Perspective

An interesting thing, perspective. Let me clarify by giving you one of the free online dictionary’s definitions:

per•spec•tive

 (pərˈspɛk tɪv)

n.

1. a technique of depicting volumes and spatial relationships on a flat surface.

2. a picture employing this technique.

3. a visible scene, esp. one extending to a distance; vista.

4. the manner in which objects appear to the eye in respect to their relative positions and distance.

5. one’s mental view of facts, ideas, etc., and their interrelationships: to have a clear  perspective of a situation.

6. the ability to see all the relevant data in a meaningful relationship.

7. a mental view or prospect.

adj.

8. of perspective, or represented according to its laws.

Idioms:

in perspective, in a true or meaningful proportion or relationship: Instead of overreacting,  keep things in perspective.

[Middle English < Medieval Latin perspectīva (ars) optical (science), perspectīvus optical = Latin perspect-, past participles. of perspicere to look at closely

per•spec′tiv•al, adj.

Random House Kernerman Webster’s College Dictionary, © 2010 K Dictionaries Ltd. Copyright 2005, 1997, 1991 by Random House, Inc. All rights reserved.

Now that we have a definition, let’s look closer at what it is we wish to apply our perspective eyes on. We wish to use the concept that what one person perceives in a situation may not be what another sees. What someone witnesses are based upon their perspective.

Among police detectives or anyone who investigates for a living, the idea of a solid witness is often a loosely defined objective. What these people understand is if they take down one person’s witnessing of an event, then compare it to another who also witnessed the event, the two witnesses have often seen things entirely different based upon their perspective of the situation.

The more witnesses, the more differences. In fact, if there is more than one witness and each witness tells the exact same story then investigators know they are being lied to. No one witnesses an event the same way. Often witnesses get the hair colors mixed up, the eye colors wrong, the height and weight as well as skin tone and the sounds that were made.

In reality, too many witnesses often screw up what it is the investigators need to look for.

Now why am I so interested in perspective? Simple really, telling stories is all about perspective. Most authors, whether they realize it or not, tell their stories from their own perspectives. How they view a situation or idea, or concept makes a great deal of difference in how a story is told. In fact, the perspective they choose to use can change a story in its entirety without changing the plot line at all.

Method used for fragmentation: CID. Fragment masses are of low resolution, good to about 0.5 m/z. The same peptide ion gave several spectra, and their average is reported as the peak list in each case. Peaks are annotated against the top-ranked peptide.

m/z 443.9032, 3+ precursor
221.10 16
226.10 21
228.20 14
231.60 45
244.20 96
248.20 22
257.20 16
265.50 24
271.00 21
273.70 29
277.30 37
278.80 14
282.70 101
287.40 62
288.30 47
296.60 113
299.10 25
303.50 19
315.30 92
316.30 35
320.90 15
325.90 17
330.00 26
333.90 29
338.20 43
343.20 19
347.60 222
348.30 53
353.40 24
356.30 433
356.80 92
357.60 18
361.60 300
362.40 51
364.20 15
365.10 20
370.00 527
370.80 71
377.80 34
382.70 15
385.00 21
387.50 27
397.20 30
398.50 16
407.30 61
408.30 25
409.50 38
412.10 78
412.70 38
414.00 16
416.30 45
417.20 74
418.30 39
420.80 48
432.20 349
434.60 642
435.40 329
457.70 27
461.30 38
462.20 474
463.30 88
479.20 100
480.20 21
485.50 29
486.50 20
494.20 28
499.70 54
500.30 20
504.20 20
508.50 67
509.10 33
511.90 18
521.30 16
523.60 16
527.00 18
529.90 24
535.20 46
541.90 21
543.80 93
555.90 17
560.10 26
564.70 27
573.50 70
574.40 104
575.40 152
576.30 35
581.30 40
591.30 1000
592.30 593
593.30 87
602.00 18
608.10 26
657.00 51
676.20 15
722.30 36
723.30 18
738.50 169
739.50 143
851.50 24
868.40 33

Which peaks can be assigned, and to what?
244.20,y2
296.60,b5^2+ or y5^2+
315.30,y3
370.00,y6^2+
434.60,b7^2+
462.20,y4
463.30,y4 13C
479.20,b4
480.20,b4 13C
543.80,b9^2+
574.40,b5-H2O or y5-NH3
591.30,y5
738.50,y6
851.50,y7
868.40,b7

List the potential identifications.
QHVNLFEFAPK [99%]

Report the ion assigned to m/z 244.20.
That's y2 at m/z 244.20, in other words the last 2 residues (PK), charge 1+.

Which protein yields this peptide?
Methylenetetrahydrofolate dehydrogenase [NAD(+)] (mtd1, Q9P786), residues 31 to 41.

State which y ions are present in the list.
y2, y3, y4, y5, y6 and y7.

Point of view is simply perspective simplified. If you write a story in the first person, you will tell the story form how the character perceives what is happening to them. You will see the story through their eyes. 

The truth is, no matter which point of view a person chooses to compose their story, whether it be 1st, 2nd, 3rd, or 4th and their variations; there is always a narrator and this narrator’s perspective of what is happening is what creates the story itself.

When you understand this, you will find yourself willing to play with the character’s perspectives more. To open their minds or close them, to view an event differently than what you originally planned based upon the way your character has been developed.

I like perspective. I like it so much we at The Pyrateheart Press keep it as the author intended. We don’t censor their works.

When I mention censorship, most think pornography. Porn has its place in this world, but it is not what we are talking about. What we are talking about is if a character is a racist then they think and speak in certain manners. Their perspective of life around them is far different than an old school hippie’s.

The way a woman looks at something is far different than a man. Not every man thinks the same and neither do women. Then there are the cultural aspects. A person from the Deep South does not think like a New Yorker. Each perceives the world in a different manner.

Often, I use the idea that a liberal Democrat from Idaho is far more conservative than a staunch Republican from Virginia. In fact, when the House and Senate had its influx of brand-new Republicans a couple of decades back, it was a dismal failure. The ones who were new to Congress and the Senate came with a different perspective than the reality. They came to change the way the government did business only to discover it was only a dream. A dream none of them achieved and thus most left as soon as they were able and their perspective of how the government works and their attitudes towards it changed drastically.

Then there are experiences which changes a person’s perspective about life entirely. Boot camp certainly does to all those seventeen-year-olds experiencing it. When they are done, they are not the same person who entered thirteen weeks earlier. Their viewpoint, their perspective on life is now completely different.

Take a look at your writing. A hard look at the way your characters act, think, speak. Does their outlook, their perspective match them? Is it congruent with the way they would perceive an event? Or act?

I’m Ross, the Editor-in-Chief at The Pyrateheart Press and I’m out.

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